All my data resides either in Dropbox (which has its own folder alongside Documents) or OneDrive (because Microsoft insist that OneNote uses OneDrive). Music, videos, and reference documents etc are all on networked storage.I leave Microsoft and programme developers to decide how to manage ProgramData etc. Nothing is accessible unless you log on to the PC.

This works for me (it's simple, easily backed up, easy enough to set up and maintain, and my data is accessible via the Internet from any PC I can access) but I wouldn't dream of saying it's the way everyone should work.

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Re: File organisation in Windows

Postby Gowermick » 04 Apr 2019 14:15

Miketate,
You are obviously not as old as me then, as early Windows never had multi-user capabilities. Whilst I agree it can be useful for letting Grandkids use your PC, most I suggest, will have their own hardware (usually better) and don’t need to use yours :D
Also, with their increased knowledge of things PC, it would’t take much for them to wander where they shouldn’t.
My wife was astonished when our daughter in NZ thanked her for the picture she had sent. It turned out my grandson had used my wife’s iPhone to take a photo and send it to his aunt!! He was only 10 at the time! My wife still doesn’t know how to do that :D
Your comment about files on the root of C:, doesn’t stack up, when you consider ALL files are stored in the nearest available free space on the drive, wherever it is. The root is only a concept, it doesn’t really exist, except in the filing system index!
My point about using my was just to illustrate how Microsoft thinks. They soon learnt the error of their ways and removed it. :D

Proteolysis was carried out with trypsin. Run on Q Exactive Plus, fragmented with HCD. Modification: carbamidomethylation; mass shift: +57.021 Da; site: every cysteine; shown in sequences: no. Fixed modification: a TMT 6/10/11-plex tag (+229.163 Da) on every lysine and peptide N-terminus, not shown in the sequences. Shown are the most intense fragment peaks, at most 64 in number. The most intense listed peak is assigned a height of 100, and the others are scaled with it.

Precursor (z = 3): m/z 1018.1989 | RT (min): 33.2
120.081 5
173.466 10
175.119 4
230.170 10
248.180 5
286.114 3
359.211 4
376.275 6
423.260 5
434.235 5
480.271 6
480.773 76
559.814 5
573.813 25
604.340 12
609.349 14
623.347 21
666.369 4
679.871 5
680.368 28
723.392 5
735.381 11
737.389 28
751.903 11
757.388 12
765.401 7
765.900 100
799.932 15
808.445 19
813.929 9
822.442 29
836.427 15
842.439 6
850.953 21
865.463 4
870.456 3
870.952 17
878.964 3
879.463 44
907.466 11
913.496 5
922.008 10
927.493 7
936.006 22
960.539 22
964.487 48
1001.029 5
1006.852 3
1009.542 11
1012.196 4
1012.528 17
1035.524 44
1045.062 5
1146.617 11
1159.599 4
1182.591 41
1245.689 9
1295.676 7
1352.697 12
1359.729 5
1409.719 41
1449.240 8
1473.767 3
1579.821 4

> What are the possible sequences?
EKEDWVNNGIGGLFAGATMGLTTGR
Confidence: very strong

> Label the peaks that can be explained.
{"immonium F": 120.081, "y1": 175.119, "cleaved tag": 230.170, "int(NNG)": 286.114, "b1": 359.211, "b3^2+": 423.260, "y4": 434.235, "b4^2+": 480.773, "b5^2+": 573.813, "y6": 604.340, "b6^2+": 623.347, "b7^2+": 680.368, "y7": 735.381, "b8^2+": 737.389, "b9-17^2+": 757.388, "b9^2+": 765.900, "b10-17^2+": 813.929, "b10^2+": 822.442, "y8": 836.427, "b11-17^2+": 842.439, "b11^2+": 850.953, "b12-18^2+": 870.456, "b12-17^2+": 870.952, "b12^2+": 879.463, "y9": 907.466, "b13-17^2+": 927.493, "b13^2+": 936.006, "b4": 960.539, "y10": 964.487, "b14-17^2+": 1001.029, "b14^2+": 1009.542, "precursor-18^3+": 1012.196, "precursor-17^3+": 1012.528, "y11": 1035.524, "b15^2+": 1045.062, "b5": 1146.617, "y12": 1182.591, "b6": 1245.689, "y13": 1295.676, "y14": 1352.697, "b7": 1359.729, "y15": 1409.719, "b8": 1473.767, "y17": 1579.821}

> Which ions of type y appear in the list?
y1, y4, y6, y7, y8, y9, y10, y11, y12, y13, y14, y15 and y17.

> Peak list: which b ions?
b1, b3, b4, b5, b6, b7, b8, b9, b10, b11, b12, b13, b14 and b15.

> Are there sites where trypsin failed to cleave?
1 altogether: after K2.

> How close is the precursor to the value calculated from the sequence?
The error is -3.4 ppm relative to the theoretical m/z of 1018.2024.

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Re: File organisation in Windows

Postby Gowermick » 04 Apr 2019 14:21

Mervyn,
I take your point about security, but do you really think that ne’erdo wells won’t know how to access any file on your hard drive?
My advice is If you have sensitive data, don’t put it on a PC. :D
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Re: File organisation in Windows

Postby AdrianBruce » 04 Apr 2019 14:43

Sorry Mervyn but in the context of Mick's comment "how many of us have more than one person using the PC?", which clearly implies it's not a public PC, if somebody is switching on my PC who I don't know about, then I'm in a heck of a lot more trouble than worrying about my financial data, because I've got a burglar. Though even a burglar wouldn't be able to "switch on the PC without any need for a login or passworded access".

A laptop being used outside the home is a different matter, but again, there is no access (to mine) without a login - or rather, there is if I walk away without locking, but if I walk away without locking, then people have access to my user data no matter where it is!

Work PCs and even home PCs with genuine multiple users are quite different beasts from the single (human) user PC. For most of us, the security threat through malicious sites and mails is far, far, far greater than any threat that can be mitigated against by dividing the physical hard drive up.

I've certainly followed Microsoft's C:\users\... structure and, in the context of a single human user with an Admin-level Windows user and a non-Admin-level day-to-day user (which is something I always set up), I inevitably find issues with actually using the C:\users\... structure - usually I've synched something but it's in the "wrong" user hierarchy, or I end up with a full iTunes library in both users' structure and wondering where my disk-space went. So I end up with C:\data for most things...